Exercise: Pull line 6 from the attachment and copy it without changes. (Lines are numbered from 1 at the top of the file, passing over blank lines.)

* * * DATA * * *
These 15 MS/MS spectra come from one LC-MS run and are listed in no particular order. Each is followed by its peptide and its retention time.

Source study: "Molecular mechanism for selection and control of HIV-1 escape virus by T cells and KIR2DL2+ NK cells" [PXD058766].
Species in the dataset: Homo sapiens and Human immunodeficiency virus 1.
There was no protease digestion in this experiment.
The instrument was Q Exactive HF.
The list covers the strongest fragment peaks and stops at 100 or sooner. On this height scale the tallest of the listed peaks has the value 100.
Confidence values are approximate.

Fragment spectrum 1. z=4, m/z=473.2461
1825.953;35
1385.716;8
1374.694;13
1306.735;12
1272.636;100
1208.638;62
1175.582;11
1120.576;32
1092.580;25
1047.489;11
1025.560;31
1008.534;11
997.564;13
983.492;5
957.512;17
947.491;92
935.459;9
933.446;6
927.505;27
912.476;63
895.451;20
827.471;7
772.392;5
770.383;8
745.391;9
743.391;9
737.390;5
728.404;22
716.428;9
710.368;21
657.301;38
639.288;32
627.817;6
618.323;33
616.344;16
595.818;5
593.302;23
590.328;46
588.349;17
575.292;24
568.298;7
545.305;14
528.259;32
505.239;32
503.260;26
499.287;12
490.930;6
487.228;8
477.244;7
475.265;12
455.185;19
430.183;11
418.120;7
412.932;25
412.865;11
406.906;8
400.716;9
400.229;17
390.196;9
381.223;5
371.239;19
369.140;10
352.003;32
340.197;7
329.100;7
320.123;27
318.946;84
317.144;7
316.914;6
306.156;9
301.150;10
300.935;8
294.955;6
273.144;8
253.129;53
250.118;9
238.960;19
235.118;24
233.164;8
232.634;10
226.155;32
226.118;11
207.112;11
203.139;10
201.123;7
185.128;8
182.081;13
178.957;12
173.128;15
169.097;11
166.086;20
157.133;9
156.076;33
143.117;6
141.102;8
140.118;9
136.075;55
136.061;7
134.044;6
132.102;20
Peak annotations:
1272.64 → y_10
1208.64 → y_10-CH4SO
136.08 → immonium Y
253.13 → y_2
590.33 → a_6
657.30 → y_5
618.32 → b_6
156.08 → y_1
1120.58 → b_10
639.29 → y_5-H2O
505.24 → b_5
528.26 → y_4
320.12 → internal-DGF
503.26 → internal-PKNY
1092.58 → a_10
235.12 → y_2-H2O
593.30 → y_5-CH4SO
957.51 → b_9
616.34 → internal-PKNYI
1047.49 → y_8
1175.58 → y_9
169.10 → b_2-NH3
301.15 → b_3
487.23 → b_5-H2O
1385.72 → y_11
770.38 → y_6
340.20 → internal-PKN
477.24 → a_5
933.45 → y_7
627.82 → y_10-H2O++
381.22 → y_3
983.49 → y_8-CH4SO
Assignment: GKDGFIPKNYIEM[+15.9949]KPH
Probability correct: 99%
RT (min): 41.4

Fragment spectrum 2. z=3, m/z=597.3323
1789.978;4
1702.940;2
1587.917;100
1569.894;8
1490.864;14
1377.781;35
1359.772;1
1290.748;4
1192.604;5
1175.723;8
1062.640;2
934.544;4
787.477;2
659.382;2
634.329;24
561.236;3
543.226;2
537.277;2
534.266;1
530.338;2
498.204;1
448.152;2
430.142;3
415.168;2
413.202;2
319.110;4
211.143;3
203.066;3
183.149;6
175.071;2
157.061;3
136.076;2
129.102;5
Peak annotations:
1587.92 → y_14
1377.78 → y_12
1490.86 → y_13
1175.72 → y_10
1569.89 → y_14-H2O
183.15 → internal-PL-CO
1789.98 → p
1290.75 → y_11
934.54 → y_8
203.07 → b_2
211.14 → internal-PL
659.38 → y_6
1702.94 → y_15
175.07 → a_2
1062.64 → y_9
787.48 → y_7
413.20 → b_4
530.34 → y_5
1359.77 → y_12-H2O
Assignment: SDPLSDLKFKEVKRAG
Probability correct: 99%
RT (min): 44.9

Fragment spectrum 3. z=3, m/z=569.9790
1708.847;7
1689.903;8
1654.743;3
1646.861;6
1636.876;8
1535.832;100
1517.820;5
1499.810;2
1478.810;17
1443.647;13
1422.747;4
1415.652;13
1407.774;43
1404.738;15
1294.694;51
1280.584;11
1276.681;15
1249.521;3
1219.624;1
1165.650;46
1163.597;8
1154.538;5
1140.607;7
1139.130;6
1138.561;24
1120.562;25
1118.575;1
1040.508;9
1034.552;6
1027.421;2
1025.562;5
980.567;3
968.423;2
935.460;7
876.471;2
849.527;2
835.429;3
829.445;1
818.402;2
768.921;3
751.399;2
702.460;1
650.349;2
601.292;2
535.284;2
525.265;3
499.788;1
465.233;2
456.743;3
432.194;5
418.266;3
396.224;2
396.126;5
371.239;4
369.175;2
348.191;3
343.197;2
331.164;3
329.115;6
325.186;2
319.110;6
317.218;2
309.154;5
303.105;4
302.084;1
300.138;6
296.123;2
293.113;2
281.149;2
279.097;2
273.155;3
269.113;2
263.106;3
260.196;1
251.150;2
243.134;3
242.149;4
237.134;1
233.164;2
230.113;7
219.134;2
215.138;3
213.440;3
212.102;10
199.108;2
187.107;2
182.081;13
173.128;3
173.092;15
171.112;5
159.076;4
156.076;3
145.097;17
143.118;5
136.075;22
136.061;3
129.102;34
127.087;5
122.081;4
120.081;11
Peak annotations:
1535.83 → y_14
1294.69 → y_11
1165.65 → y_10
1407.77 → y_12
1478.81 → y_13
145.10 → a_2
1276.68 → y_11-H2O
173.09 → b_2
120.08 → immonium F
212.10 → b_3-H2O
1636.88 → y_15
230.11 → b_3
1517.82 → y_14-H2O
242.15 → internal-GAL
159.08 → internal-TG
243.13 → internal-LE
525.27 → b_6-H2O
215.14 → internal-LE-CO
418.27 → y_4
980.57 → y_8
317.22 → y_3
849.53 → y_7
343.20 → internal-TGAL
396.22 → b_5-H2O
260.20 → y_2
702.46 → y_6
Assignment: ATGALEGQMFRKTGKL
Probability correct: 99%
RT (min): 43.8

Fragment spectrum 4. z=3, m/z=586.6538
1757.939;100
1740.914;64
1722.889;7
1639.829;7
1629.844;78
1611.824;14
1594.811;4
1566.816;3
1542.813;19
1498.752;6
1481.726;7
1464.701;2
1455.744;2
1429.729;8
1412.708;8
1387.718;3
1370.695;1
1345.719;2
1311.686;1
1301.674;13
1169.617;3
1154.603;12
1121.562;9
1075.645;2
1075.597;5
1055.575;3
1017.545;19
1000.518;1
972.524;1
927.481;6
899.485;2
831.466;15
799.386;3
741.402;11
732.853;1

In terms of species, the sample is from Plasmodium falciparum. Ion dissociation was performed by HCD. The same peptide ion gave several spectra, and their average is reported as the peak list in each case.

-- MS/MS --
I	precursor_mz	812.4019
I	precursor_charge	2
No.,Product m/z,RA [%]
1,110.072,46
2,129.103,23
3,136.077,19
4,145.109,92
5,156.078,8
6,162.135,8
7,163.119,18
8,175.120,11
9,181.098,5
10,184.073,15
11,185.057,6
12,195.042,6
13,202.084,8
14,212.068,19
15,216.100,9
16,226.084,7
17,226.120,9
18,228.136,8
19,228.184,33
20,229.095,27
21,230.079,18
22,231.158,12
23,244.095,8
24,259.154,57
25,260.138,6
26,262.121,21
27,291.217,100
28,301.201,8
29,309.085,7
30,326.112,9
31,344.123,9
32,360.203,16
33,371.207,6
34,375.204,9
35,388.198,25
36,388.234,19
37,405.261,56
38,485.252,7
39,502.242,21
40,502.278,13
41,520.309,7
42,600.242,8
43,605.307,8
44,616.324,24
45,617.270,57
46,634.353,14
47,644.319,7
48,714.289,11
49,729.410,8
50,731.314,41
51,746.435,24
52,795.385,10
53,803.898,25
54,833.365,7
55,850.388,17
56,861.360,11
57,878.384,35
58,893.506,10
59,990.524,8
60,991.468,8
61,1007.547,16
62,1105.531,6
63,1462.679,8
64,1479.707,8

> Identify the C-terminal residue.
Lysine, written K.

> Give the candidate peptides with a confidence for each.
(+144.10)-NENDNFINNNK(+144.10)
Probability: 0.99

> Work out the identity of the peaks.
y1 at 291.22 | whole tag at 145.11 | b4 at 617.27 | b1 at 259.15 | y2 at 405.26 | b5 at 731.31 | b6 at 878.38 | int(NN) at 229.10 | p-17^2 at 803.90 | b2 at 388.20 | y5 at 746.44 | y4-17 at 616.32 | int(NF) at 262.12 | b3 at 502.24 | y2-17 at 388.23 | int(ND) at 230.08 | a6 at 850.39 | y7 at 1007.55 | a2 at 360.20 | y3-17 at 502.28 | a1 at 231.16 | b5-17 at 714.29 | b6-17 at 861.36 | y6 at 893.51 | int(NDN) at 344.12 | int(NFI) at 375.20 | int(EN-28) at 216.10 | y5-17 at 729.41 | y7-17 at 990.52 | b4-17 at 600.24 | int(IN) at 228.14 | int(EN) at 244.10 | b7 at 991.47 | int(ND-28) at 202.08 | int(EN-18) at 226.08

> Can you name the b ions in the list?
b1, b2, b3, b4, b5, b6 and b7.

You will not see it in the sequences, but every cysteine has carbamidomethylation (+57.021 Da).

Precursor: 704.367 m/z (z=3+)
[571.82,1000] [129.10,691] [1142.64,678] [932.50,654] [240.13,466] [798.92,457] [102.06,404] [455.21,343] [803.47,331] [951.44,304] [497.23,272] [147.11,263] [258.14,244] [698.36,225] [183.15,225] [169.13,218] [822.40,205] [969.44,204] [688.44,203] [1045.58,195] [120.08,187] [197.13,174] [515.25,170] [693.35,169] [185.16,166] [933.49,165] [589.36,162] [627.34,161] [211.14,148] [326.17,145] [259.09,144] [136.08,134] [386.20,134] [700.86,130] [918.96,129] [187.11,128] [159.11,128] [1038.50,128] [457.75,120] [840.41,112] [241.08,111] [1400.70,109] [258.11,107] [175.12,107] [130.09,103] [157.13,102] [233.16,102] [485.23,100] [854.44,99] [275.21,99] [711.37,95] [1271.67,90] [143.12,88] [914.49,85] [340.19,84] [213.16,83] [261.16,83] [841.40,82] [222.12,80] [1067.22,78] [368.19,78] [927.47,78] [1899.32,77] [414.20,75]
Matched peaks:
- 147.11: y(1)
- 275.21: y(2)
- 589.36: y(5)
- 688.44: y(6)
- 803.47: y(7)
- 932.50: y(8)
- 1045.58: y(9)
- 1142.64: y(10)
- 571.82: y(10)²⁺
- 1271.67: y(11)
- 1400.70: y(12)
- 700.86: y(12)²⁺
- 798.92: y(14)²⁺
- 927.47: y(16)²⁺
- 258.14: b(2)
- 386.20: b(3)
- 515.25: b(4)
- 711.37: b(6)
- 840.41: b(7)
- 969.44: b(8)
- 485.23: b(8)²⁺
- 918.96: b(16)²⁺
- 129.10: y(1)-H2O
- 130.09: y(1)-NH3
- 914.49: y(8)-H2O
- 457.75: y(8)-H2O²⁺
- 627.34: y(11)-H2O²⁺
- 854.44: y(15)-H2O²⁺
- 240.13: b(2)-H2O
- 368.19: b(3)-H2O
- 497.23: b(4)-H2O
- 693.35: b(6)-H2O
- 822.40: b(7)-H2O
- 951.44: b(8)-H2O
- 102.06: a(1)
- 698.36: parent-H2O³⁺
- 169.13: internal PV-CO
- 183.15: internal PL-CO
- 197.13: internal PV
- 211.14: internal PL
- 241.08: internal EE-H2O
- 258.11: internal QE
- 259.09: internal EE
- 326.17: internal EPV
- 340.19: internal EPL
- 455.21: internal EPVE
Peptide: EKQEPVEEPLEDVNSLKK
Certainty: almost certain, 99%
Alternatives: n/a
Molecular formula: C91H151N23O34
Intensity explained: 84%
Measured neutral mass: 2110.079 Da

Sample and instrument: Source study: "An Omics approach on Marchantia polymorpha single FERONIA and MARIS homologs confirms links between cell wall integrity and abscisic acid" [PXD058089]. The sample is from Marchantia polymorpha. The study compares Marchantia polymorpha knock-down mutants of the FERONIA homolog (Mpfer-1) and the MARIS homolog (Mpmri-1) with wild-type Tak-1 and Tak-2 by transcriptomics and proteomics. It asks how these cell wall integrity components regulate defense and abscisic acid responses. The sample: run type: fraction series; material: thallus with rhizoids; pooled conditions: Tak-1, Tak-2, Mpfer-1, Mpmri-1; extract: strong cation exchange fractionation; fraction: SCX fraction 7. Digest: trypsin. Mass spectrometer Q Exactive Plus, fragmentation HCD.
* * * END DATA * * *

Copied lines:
The list covers the strongest fragment peaks and stops at 100 or sooner. On this height scale the tallest of the listed peaks has the value 100.